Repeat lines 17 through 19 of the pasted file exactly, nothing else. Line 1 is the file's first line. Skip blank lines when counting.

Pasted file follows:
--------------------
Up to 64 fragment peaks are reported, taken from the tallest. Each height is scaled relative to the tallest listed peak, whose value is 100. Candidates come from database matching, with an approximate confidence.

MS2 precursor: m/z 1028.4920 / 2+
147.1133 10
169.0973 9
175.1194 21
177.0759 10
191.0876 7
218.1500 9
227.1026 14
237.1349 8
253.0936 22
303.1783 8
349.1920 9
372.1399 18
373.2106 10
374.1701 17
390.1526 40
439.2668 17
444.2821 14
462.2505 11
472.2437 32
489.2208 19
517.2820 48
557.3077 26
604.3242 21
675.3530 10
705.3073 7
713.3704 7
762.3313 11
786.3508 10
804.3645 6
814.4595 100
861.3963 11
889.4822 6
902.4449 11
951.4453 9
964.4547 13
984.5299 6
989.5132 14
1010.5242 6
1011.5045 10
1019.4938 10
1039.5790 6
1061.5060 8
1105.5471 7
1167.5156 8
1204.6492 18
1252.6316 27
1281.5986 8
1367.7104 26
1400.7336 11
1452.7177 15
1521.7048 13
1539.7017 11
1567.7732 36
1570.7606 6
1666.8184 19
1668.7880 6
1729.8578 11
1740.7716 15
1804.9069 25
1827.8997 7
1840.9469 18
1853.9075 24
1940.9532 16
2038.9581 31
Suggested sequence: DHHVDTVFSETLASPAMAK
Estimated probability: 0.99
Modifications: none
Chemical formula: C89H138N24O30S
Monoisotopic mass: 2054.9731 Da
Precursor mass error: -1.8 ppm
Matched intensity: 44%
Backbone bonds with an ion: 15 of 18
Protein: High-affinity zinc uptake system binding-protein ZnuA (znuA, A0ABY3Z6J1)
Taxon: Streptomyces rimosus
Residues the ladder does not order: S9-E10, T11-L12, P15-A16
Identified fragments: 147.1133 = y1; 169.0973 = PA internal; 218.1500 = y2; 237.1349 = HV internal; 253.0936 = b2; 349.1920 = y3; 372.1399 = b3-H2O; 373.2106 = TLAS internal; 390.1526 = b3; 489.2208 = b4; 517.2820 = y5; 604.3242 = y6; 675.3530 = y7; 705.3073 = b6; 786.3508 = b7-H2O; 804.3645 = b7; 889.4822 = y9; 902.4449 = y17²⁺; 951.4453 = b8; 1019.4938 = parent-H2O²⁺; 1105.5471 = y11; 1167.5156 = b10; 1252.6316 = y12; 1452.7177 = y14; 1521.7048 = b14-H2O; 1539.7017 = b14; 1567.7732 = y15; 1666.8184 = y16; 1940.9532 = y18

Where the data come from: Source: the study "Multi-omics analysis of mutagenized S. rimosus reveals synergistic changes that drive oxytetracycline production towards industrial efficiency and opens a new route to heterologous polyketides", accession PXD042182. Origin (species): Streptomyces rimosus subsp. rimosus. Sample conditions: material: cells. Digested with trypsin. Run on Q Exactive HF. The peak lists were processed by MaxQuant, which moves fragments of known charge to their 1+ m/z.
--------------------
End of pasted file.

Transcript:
390.1526 40
439.2668 17
444.2821 14